Romantic comedy a cinematic crime

you know they’re going to fall in love again at the end. I only wish they could have done this a hell of a lot sooner and saved me the two hours in the theater. Directed by Andy Tennant, who helmed the successful movie “Hitch” starring Will Smith in 2005, “The Bounty Hunter” follows the same old formulaic structure. Milo Boyd (Butler), an excop-turned-bounty-hunter, has the best job on the planet: He gets to arrest his ex-wife, Nicole Hurly (Aniston), a reporter for the Daily News who’s in hot pursuit of the ultimate story. Nicole’s in over her head and has jumped bail to follow a juicy lead. Milo has to chase her down and bring her in—a task the audience assumes is a dream come true for a guy like him. It’s a predictable

Listen, love and save

Water the World Concert Pomerantz Stage March 25th 7 p.m. Tickets: $1 or a canned good

romp, a clash of the sexes where inevitable romance “unexpectedly” reunites these two formers lovers. All the while, they’re being chased by loan sharks and dirty cops who want to beat them or kill them. It’s not pretty. It’s especially painful for the audience. It begins as a dull, seen-it-before scenario and becomes increasingly tedious as the actors and filmmakers run out of material within the first 30 minutes of the movie. The rest is borrowed, old, used-up and tired. While the chemistry between the actors may cause sparks to fly, it’s not nearly enough to keep “The Bounty Hunter” from becoming just another cliché. n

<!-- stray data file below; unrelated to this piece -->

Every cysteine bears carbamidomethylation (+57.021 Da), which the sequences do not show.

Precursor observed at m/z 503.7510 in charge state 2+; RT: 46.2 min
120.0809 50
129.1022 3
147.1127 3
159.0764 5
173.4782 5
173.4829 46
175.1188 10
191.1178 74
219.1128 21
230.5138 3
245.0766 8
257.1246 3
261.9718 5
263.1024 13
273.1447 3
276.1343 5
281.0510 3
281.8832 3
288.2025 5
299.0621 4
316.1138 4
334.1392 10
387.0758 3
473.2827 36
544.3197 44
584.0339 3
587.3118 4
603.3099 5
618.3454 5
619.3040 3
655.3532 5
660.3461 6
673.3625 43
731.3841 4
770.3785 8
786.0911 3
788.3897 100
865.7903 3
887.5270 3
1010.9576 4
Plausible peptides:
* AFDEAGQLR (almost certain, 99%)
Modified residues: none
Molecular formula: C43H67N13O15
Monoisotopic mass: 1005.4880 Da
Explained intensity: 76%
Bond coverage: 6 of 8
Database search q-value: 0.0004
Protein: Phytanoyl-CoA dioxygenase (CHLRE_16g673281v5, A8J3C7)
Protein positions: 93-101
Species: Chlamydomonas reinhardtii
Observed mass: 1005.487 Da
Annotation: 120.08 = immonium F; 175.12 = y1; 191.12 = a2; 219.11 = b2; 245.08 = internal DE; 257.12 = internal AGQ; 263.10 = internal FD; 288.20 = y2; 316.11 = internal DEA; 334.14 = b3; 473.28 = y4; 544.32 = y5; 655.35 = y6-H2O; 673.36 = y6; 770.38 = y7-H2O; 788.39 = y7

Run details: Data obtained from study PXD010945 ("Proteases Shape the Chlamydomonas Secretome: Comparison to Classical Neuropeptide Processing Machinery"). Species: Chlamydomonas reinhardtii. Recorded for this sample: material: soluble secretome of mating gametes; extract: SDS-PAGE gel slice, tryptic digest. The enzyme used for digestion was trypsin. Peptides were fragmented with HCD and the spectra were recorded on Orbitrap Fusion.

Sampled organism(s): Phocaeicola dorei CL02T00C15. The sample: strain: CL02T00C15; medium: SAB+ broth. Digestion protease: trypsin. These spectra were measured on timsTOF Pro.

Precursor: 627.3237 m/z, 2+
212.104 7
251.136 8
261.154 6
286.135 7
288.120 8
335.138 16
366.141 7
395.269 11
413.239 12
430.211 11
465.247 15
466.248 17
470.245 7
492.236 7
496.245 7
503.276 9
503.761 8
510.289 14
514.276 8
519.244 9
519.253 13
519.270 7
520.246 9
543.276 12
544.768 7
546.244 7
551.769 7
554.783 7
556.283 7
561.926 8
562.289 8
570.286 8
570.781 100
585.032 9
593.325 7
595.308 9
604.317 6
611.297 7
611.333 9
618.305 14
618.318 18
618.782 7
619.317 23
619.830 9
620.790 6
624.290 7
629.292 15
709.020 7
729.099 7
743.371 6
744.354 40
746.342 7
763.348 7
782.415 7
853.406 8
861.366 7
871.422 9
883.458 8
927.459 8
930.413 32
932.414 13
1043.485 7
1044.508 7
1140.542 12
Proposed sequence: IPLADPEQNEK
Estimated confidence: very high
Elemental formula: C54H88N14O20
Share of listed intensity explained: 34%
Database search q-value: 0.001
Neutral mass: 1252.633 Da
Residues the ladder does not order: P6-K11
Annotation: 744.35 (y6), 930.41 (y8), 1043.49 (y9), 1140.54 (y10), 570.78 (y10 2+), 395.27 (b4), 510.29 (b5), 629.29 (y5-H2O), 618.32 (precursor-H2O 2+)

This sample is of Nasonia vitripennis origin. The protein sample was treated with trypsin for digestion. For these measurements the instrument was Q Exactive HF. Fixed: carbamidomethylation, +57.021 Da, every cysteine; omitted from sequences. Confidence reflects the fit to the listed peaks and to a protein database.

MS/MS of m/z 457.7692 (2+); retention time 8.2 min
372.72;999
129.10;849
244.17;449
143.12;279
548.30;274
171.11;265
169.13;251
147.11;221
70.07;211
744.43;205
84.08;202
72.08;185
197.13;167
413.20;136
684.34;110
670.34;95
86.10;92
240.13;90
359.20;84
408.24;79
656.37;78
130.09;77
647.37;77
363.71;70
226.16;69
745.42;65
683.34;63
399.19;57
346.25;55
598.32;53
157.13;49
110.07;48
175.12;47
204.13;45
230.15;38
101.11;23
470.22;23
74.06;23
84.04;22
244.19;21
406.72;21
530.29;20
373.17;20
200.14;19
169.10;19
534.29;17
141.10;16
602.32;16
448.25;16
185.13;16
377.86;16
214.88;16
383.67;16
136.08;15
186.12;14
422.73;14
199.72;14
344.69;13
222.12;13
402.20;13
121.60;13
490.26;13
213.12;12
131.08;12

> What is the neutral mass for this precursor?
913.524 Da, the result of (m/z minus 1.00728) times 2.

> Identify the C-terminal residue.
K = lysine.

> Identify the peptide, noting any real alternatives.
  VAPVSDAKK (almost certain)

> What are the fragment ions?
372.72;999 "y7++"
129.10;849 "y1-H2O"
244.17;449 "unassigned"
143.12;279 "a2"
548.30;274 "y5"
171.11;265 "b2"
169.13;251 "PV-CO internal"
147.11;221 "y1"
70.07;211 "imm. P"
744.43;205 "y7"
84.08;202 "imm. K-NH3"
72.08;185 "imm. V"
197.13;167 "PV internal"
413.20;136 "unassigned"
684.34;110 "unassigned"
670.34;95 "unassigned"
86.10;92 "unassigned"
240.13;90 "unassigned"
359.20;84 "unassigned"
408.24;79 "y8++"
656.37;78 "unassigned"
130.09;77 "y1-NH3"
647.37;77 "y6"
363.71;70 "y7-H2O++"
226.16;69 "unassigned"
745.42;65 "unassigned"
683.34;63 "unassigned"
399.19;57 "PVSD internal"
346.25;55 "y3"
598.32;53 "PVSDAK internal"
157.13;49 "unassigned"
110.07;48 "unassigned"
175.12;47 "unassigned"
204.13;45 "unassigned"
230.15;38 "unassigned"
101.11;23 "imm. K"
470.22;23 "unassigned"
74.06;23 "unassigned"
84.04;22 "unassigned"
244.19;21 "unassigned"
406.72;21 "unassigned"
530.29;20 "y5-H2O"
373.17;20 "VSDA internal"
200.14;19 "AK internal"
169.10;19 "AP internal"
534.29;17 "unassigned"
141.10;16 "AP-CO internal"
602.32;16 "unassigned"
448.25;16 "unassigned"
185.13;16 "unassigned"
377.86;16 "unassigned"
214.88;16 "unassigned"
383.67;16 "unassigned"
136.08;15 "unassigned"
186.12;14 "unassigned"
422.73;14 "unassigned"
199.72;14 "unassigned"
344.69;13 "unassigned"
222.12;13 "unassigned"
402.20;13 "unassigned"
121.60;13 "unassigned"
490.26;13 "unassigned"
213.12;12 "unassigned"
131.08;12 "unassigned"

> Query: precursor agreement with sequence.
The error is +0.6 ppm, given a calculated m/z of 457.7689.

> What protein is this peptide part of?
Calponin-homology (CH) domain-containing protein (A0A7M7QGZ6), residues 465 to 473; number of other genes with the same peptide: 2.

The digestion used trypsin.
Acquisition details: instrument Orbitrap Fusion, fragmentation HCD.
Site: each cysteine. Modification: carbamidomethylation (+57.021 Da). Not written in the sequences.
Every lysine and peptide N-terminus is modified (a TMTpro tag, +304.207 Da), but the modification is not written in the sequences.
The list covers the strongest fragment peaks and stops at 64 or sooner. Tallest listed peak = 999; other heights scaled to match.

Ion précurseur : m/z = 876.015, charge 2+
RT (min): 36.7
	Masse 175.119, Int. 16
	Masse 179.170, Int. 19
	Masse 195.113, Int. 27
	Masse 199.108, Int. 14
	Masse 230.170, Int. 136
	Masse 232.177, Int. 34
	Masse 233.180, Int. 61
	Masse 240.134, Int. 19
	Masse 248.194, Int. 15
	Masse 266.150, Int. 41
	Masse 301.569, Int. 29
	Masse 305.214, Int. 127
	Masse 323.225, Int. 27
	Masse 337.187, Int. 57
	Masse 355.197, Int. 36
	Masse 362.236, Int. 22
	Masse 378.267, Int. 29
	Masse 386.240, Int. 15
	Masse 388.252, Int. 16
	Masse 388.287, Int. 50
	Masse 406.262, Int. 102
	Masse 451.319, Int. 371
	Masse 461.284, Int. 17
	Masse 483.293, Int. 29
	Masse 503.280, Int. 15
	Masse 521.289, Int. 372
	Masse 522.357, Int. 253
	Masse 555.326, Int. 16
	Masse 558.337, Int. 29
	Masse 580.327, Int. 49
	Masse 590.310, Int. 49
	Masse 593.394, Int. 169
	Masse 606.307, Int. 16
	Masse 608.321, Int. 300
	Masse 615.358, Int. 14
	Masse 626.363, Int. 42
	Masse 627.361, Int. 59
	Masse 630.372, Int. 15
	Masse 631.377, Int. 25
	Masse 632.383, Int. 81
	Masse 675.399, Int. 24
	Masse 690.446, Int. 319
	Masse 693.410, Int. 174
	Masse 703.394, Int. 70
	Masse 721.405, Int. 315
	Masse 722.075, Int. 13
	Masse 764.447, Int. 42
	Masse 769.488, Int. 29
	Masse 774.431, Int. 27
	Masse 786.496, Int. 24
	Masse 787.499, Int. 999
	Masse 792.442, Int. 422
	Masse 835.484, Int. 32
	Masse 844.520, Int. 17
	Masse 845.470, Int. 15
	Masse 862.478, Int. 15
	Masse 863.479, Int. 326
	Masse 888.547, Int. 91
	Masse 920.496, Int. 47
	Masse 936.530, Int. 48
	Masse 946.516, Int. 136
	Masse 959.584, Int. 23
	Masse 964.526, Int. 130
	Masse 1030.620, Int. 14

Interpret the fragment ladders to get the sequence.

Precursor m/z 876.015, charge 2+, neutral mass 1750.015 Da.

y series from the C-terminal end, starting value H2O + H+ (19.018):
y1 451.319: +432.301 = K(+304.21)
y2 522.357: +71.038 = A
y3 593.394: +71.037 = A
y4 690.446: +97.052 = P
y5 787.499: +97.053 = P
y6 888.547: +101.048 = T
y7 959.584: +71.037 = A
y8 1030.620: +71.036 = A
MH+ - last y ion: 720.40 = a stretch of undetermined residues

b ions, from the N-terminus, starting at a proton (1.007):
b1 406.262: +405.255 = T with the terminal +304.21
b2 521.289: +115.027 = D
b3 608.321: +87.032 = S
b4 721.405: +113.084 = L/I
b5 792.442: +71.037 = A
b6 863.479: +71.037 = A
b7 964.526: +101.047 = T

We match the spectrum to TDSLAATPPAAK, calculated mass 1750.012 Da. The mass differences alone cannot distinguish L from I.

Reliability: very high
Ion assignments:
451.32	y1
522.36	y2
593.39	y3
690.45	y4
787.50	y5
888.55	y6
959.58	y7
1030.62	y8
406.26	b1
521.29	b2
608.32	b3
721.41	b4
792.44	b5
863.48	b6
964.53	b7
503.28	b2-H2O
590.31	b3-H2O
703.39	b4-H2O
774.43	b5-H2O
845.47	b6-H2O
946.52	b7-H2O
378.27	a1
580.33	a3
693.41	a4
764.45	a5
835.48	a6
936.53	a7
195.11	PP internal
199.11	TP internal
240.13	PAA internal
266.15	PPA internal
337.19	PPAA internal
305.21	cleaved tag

>>What’s going on?

campus calendar TODAY FILM

“The People Speak,” based on book by Howard Zinn, panel discussion to follow WHERE Olin 206 WHEN 7:15 p.m. - 9:15 p.m.


“Beyond the glamour and glory” Dr. Weidong Zhang on Beijing 2008 Olympic Games WHERE Bulldog Theatre WHEN 7 p.m. - 8:30 p.m.



“Feminist & Hegelian Perspectives of the Legal Status of Polygamy, Polyamory, Same Sex Marriage” WHERE Medbury Honors Lounge WHEN 3:30 p.m. - 5 p.m.



Iowa Flute Festival, performances, competition and masters class WHERE Harmon Fine Arts Center/Sheslow Auditorium WHEN: 9 a.m. - 10 p.m.


Relay for Life sponsored by Colleges Against Cancer

Malayasia Night, dinner, talent and fashion shows

WHERE Drake Fieldhouse

WHERE Olmsted Parents Hall

WHEN 6 p.m. - 6 a.m.

WHEN: 6:30 p.m. - 11 p.m.




Staff Writer